R.I.P HRH Princess Royal Lalla Aisha (1930-2011)
Rabat – The Ministry of Royal Household, Protocol and Chancellery announced, on Sunday evening, that HRH Princess Lalla Aicha, aunt of HM King Mohammed VI, passed away.
The funeral of the late Princess will take place on Monday. She will be buried at Moulay Al Hassan mausoleum at the royal palace in Rabat.
The deceased was born on June 17, 1930 at the royal palace in Rabat.
She became the ambassador of Morocco to Great Britain from March 1965 to December 1968, thus becoming the first woman ambassador in the Arab world. From 1969 to 1972, she became Morocco’s ambassador in Rome.
A succinct communiqué that disparages the symbol she embodied for women’s rights and empowerment in Morocco. She is after all, the only Moroccan woman to make a TIME cover, and the third Moroccan (after her Royal father and Emir Abdelkrim El-Khattabi of the Rif) to be honoured as such.
The decision to deliver a public speech in western clothes in 1947 -only 17 years old- carried far-reaching consequences not only for Moroccan women, but for the whole fabric of society. Her father, King Mohamed V gave a resounding speech in April 1947 in Tangiers, and she also took the stand and delivered her own address, urging Moroccan women to rise up and claim their share as productive members of the society. It was the signal the traditional patriarchal order was coming to an end, and while it was understood that western modernity had its own shortcomings, modernising was considered the only way, for Moroccan women, to extract themselves from the position they were kept in, and to free themselves from male tutelage.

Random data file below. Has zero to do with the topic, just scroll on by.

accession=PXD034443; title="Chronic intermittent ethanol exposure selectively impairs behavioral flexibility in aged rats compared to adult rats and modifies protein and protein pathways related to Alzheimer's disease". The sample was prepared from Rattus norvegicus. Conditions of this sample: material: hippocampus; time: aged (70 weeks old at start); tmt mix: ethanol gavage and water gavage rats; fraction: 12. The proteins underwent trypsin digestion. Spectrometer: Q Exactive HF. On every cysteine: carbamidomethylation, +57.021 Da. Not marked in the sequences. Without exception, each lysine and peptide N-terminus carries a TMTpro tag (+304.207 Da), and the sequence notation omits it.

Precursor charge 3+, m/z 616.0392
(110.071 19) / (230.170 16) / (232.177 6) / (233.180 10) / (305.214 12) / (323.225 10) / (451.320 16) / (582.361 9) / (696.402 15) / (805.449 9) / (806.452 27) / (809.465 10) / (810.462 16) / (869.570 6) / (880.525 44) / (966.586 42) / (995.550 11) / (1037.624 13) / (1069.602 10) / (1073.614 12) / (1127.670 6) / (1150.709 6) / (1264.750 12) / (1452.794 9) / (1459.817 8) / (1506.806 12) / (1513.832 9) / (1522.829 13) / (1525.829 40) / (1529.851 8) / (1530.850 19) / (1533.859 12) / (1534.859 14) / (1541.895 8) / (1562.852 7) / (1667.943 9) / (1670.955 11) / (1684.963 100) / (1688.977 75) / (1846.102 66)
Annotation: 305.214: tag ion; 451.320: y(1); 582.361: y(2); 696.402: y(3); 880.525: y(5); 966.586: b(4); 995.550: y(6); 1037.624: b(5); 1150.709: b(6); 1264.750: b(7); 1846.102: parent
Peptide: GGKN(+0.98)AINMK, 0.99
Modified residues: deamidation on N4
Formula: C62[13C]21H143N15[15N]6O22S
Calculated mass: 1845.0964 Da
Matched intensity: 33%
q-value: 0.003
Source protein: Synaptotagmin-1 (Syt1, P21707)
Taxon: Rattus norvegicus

I bring this up because one of the latest posts I uploaded on the blog was about clothes and women liberation issues, and the claim that affirmed femininity was not degrading to women, but a celebration and a way to impose themselves and pull down the old patriarchal society. Princess Royal Lalla Aisha also embodied the honest effort the monarchy put in to modernise out of genuine survival interest: not only did the (then) Sultan Mohamed Ben Youssef endorse the nationalists’ agenda, he also set out to send a signal to all his subjects about how serious he was in contributing to carry out the yearning for a modern Morocco and make it happen. The immediate post-independence years were stormy, ambitious, but the accumulated gains in pre-requisite legislation, basic infrastructure, administration and literacy were far more significant than during the 40 years following the death of Mohamed V. Lalla Aisha was perhaps an aborted symbol that could have carried Morocco on to the status of a genuine parliamentary monarchy, where the King and his Royal Household would look very much like the Windsors in the United Kingdom: carrying out honorific duties yet commanding respect and devotion.
With her death, a particular chapter in Morocco’s modern history passes away too. Rest In Peace.